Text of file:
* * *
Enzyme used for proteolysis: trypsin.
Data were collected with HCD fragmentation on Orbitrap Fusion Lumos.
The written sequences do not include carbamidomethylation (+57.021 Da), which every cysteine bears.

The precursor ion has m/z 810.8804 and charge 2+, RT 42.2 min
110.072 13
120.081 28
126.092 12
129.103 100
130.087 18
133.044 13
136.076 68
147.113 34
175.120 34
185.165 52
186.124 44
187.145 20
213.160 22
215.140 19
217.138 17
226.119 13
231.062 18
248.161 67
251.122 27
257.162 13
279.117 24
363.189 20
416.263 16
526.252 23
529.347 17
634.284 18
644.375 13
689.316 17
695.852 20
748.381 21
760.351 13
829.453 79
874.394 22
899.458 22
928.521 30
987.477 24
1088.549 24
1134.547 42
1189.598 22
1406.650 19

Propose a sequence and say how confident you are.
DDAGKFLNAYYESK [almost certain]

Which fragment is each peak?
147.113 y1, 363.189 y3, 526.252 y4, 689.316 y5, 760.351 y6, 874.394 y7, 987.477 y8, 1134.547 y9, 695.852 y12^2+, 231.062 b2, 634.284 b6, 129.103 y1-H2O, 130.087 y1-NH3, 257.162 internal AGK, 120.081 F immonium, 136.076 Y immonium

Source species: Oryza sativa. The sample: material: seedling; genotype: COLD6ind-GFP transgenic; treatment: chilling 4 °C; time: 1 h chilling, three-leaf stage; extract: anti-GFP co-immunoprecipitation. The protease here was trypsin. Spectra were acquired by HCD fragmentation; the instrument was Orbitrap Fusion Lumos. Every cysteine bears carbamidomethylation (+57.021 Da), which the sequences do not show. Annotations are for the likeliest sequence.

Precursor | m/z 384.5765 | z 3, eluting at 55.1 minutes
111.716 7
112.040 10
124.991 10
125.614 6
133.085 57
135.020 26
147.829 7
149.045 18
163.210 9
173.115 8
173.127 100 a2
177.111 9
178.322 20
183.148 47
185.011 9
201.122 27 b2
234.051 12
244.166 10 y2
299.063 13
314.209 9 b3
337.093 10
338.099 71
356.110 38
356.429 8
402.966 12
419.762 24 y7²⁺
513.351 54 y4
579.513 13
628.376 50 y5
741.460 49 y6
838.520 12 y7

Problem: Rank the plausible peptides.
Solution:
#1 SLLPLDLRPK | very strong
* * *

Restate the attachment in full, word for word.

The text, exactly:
Enzyme used for proteolysis: trypsin.
Data were collected with HCD fragmentation on Orbitrap Fusion Lumos.
The written sequences do not include carbamidomethylation (+57.021 Da), which every cysteine bears.

The precursor ion has m/z 810.8804 and charge 2+, RT 42.2 min
110.072 13
120.081 28
126.092 12
129.103 100
130.087 18
133.044 13
136.076 68
147.113 34
175.120 34
185.165 52
186.124 44
187.145 20
213.160 22
215.140 19
217.138 17
226.119 13
231.062 18
248.161 67
251.122 27
257.162 13
279.117 24
363.189 20
416.263 16
526.252 23
529.347 17
634.284 18
644.375 13
689.316 17
695.852 20
748.381 21
760.351 13
829.453 79
874.394 22
899.458 22
928.521 30
987.477 24
1088.549 24
1134.547 42
1189.598 22
1406.650 19

Propose a sequence and say how confident you are.
DDAGKFLNAYYESK [almost certain]

Which fragment is each peak?
147.113 y1, 363.189 y3, 526.252 y4, 689.316 y5, 760.351 y6, 874.394 y7, 987.477 y8, 1134.547 y9, 695.852 y12^2+, 231.062 b2, 634.284 b6, 129.103 y1-H2O, 130.087 y1-NH3, 257.162 internal AGK, 120.081 F immonium, 136.076 Y immonium

Source species: Oryza sativa. The sample: material: seedling; genotype: COLD6ind-GFP transgenic; treatment: chilling 4 °C; time: 1 h chilling, three-leaf stage; extract: anti-GFP co-immunoprecipitation. The protease here was trypsin. Spectra were acquired by HCD fragmentation; the instrument was Orbitrap Fusion Lumos. Every cysteine bears carbamidomethylation (+57.021 Da), which the sequences do not show. Annotations are for the likeliest sequence.

Precursor | m/z 384.5765 | z 3, eluting at 55.1 minutes
111.716 7
112.040 10
124.991 10
125.614 6
133.085 57
135.020 26
147.829 7
149.045 18
163.210 9
173.115 8
173.127 100 a2
177.111 9
178.322 20
183.148 47
185.011 9
201.122 27 b2
234.051 12
244.166 10 y2
299.063 13
314.209 9 b3
337.093 10
338.099 71
356.110 38
356.429 8
402.966 12
419.762 24 y7²⁺
513.351 54 y4
579.513 13
628.376 50 y5
741.460 49 y6
838.520 12 y7

Problem: Rank the plausible peptides.
Solution:
#1 SLLPLDLRPK | very strong